Our industry has come to the realization that being sustainable is dependent upon our ability to integrate economic, environmental and social challenges into our core business practices. We might argue the materiality of these competing challenges, depending on time and context, but we cannot dispute our obligation to strategically manage the dynamic tension between the three challenges that is ever present within our business. Corporate social responsibility (CSR) or, more explicitly, corporate responsibility, is not a “value-added” activity. It is a central accountability that is expected by our investors, public policy-makers, employees, communities and civil society.
There are many sustainability management frameworks available covering multiple sectors, each of which present a suite of core business elements along with a specific technical emphasis. I’d like to focus on three — engagement, performance and governance — which are required to effectively manage any internal or external risk or opportunity associated with our industry.
Rigorous, strategic engagement is the surest method of clearly defining the issues that are of highest concern to our “communities of interest” and our business objectives. It means that we will endeavor to involve those who are most likely to be affected by our business decisions, including our own workforce, communities and others with a special interest. Once the issue is defined and well understood, it becomes easier to find common ground and, as a result, develop practical, workable solutions to ensure that the opportunity is realized and the risk well managed.
Meaningful engagement is not a band-aid for complex issues. But, it is a good indicator that a company has focused on building relationships that will challenge them to accelerate their own leadership and find solutions through innovation. Twenty years ago, we struggled as an industry to merge traditional ecological knowledge into our environmental business decisions along with our traditional empirical science knowledge. Today, we have countless examples of how their successful integration has influenced significant changes to our management of water, biodiversity and reclamation.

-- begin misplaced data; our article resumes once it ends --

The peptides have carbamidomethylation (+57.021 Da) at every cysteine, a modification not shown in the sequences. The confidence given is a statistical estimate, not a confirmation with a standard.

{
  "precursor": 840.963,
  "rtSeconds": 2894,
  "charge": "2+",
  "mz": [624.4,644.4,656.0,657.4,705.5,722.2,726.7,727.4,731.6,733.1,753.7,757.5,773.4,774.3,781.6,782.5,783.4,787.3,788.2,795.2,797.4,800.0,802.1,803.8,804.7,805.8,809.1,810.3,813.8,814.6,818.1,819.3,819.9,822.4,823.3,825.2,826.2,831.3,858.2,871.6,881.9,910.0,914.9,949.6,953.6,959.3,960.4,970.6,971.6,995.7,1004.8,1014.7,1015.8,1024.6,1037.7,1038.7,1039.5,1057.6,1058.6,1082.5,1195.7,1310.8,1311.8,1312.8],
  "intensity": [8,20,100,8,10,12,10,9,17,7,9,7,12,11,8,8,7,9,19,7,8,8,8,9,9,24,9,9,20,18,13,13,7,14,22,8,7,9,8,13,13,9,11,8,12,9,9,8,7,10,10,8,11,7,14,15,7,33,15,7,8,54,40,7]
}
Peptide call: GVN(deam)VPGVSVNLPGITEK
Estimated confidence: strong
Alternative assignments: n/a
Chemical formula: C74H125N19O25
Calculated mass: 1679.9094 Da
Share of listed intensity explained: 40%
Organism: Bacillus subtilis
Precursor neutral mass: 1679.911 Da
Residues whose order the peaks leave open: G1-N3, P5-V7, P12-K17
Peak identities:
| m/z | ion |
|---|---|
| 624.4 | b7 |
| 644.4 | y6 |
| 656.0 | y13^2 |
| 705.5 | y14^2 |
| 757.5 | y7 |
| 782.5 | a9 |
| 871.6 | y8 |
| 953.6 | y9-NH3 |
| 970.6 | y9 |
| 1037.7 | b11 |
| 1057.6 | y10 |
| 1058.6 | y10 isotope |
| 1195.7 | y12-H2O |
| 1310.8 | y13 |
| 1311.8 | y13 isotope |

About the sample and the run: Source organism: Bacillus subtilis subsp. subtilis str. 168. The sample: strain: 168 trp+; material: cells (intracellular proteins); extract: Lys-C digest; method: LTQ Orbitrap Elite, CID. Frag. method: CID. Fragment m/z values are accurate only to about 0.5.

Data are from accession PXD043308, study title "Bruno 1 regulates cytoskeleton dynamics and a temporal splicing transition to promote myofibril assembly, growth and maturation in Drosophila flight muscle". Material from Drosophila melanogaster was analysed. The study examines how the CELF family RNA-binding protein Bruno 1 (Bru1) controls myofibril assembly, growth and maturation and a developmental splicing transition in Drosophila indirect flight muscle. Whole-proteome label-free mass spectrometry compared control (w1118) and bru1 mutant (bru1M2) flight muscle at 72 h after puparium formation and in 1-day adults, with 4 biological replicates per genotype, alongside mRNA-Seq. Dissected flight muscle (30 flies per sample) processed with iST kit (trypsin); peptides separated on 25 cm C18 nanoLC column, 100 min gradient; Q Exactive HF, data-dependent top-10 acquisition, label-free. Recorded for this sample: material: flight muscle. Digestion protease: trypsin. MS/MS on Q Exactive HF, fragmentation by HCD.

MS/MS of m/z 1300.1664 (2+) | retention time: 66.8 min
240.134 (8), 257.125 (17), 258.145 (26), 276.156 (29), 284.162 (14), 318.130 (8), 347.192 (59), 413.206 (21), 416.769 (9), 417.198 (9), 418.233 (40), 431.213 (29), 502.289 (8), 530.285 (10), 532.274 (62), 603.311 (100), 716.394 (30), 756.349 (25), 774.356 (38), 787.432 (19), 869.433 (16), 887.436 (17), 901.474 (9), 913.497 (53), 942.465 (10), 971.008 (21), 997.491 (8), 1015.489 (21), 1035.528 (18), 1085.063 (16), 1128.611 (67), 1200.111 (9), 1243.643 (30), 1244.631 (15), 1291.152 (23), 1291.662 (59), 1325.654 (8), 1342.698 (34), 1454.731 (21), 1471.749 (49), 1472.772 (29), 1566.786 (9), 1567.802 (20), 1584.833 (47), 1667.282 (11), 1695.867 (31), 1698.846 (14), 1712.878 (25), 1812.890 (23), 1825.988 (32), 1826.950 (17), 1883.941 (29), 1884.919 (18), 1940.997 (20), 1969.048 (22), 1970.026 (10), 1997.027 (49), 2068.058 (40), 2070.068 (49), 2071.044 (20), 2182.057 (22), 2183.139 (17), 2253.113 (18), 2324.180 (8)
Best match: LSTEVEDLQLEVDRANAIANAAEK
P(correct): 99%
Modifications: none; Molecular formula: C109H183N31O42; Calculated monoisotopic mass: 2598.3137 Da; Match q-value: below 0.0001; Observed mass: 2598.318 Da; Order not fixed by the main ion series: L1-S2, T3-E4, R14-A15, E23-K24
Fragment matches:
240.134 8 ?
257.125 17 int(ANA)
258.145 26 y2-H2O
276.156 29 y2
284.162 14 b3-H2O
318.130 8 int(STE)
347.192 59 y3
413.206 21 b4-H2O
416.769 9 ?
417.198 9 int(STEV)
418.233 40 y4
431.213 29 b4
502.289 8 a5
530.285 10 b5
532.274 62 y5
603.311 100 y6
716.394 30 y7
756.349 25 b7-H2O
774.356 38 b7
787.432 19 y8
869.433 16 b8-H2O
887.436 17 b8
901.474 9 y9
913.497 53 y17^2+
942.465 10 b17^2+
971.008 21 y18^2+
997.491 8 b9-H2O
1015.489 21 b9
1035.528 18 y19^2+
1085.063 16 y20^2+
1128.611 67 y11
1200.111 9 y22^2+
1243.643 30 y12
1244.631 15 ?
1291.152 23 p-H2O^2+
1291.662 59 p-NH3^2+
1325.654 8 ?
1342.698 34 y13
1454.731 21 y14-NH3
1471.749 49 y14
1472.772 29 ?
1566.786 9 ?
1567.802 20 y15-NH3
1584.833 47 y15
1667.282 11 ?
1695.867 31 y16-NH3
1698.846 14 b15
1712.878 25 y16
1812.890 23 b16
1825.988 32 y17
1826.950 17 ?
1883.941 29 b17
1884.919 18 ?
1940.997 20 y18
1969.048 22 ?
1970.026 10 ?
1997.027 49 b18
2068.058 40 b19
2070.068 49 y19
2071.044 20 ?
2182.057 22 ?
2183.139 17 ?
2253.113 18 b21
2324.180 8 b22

Ultimately, it’s the “so what” factor of engagement that counts, which is why performance is the second core element of CSR. More importantly, performance informed by engagement is more likely to be driven by a strategy of continuous improvement as a result of the broader perspectives, ideas and challenges that are entering into the decision-making process. As a result, the emphasis is on setting objectives that will deliver required business outcomes and that have meaning for both internal and external stakeholders. Without this relevance, it is very difficult to harness the right leadership, commitment and resources to meet our targets, a lesson we learned from our industry’s improved health and safety performance. How and where we are improving our economic, environmental and social performance is no longer a matter of trust. Accountability must be demonstrated through a process of assurance and reporting that speaks to transparent good governance.
Today’s mining leadership is distinguishing itself by its participation in a multitude of reporting mechanisms that cover the spectrum of local community, regional, national and international interests — many of which are voluntary. In addition, the range of outcomes we report continues to increase and is expanding the need for verifiable data collection and senior management oversight. The reporting challenge also includes our reluctance to share where we have not been so successful. It is difficult to convince ourselves that a public discussion of what is not working will be beneficial. Happily, the rise of credible multi-sector initiatives is creating an environment that supports this next level of reporting and analysis. While not easy, forums such as the National Roundtables on Corporate Social Responsibility and the Canadian Extractive Industry and the ongoing development of the Canadian Centre for Excellence in CSR support the need for constructive, challenging discussions among parties with a shared interest in corporate social responsibility and mining.
Thus, we come full circle to the integration of global economic, environmental and social challenges into our core business practices and the need for our industry to excel at engagement, CSR performance and governance.
Lee Nehring is vice-president of sustainability and human resources at Xstrata Nickel.